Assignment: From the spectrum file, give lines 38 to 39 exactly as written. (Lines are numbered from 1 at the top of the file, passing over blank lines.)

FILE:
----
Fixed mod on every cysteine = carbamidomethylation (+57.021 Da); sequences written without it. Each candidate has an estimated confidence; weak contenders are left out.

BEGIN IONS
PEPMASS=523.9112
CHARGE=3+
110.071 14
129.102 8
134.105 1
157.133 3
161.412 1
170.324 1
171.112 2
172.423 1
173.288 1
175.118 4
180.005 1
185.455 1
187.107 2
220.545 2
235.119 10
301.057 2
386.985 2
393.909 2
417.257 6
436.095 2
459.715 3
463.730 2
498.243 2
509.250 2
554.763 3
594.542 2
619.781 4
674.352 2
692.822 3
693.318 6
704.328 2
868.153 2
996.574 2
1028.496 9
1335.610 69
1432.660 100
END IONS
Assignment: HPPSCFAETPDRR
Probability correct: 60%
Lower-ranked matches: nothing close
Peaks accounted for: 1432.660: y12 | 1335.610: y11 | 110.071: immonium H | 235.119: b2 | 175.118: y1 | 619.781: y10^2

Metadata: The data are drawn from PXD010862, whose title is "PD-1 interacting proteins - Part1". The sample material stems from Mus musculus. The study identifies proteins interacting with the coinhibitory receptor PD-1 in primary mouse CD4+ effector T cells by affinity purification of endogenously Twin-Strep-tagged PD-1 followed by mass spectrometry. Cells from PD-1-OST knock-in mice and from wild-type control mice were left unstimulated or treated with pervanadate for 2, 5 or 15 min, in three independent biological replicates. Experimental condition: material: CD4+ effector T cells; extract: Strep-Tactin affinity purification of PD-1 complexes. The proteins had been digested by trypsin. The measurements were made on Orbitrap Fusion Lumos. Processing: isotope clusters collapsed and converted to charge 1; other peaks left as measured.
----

1028.496 9
1335.610 69